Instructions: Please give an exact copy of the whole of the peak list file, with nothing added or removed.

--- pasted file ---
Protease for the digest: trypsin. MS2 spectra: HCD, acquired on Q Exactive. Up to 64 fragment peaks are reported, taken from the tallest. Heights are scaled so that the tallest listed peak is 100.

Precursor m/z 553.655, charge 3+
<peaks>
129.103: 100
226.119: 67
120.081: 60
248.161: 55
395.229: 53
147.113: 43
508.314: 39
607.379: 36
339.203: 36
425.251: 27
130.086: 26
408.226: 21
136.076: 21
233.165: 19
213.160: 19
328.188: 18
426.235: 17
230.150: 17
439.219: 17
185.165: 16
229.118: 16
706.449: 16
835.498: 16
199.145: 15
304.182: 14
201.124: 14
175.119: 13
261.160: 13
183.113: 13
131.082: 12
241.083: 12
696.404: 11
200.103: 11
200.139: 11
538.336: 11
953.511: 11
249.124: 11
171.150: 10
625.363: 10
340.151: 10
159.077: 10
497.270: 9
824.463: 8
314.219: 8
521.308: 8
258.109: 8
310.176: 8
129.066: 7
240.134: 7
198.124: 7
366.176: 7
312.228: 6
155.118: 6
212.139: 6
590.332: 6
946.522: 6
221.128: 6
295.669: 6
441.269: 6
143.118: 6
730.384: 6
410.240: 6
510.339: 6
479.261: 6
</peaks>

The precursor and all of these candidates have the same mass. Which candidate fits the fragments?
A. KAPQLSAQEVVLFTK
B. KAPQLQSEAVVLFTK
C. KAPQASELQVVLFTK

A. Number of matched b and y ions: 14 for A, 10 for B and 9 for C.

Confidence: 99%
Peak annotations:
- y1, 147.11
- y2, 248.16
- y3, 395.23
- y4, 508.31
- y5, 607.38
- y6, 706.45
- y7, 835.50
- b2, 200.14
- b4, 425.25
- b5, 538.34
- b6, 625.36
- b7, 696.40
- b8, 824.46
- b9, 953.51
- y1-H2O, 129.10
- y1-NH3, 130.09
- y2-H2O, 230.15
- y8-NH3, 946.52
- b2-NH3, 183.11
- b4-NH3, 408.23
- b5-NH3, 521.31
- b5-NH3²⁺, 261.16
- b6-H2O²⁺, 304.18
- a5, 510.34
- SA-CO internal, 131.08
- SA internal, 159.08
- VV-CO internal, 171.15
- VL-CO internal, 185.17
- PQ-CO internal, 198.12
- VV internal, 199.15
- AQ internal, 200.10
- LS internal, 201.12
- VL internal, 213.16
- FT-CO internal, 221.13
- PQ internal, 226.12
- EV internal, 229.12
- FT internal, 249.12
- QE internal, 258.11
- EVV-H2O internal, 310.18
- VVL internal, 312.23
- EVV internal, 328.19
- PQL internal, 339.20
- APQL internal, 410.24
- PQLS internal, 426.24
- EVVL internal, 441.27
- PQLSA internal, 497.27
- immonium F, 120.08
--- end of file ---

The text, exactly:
Protease for the digest: trypsin. MS2 spectra: HCD, acquired on Q Exactive. Up to 64 fragment peaks are reported, taken from the tallest. Heights are scaled so that the tallest listed peak is 100.

Precursor m/z 553.655, charge 3+
<peaks>
129.103: 100
226.119: 67
120.081: 60
248.161: 55
395.229: 53
147.113: 43
508.314: 39
607.379: 36
339.203: 36
425.251: 27
130.086: 26
408.226: 21
136.076: 21
233.165: 19
213.160: 19
328.188: 18
426.235: 17
230.150: 17
439.219: 17
185.165: 16
229.118: 16
706.449: 16
835.498: 16
199.145: 15
304.182: 14
201.124: 14
175.119: 13
261.160: 13
183.113: 13
131.082: 12
241.083: 12
696.404: 11
200.103: 11
200.139: 11
538.336: 11
953.511: 11
249.124: 11
171.150: 10
625.363: 10
340.151: 10
159.077: 10
497.270: 9
824.463: 8
314.219: 8
521.308: 8
258.109: 8
310.176: 8
129.066: 7
240.134: 7
198.124: 7
366.176: 7
312.228: 6
155.118: 6
212.139: 6
590.332: 6
946.522: 6
221.128: 6
295.669: 6
441.269: 6
143.118: 6
730.384: 6
410.240: 6
510.339: 6
479.261: 6
</peaks>

The precursor and all of these candidates have the same mass. Which candidate fits the fragments?
A. KAPQLSAQEVVLFTK
B. KAPQLQSEAVVLFTK
C. KAPQASELQVVLFTK

A. Number of matched b and y ions: 14 for A, 10 for B and 9 for C.

Confidence: 99%
Peak annotations:
- y1, 147.11
- y2, 248.16
- y3, 395.23
- y4, 508.31
- y5, 607.38
- y6, 706.45
- y7, 835.50
- b2, 200.14
- b4, 425.25
- b5, 538.34
- b6, 625.36
- b7, 696.40
- b8, 824.46
- b9, 953.51
- y1-H2O, 129.10
- y1-NH3, 130.09
- y2-H2O, 230.15
- y8-NH3, 946.52
- b2-NH3, 183.11
- b4-NH3, 408.23
- b5-NH3, 521.31
- b5-NH3²⁺, 261.16
- b6-H2O²⁺, 304.18
- a5, 510.34
- SA-CO internal, 131.08
- SA internal, 159.08
- VV-CO internal, 171.15
- VL-CO internal, 185.17
- PQ-CO internal, 198.12
- VV internal, 199.15
- AQ internal, 200.10
- LS internal, 201.12
- VL internal, 213.16
- FT-CO internal, 221.13
- PQ internal, 226.12
- EV internal, 229.12
- FT internal, 249.12
- QE internal, 258.11
- EVV-H2O internal, 310.18
- VVL internal, 312.23
- EVV internal, 328.19
- PQL internal, 339.20
- APQL internal, 410.24
- PQLS internal, 426.24
- EVVL internal, 441.27
- PQLSA internal, 497.27
- immonium F, 120.08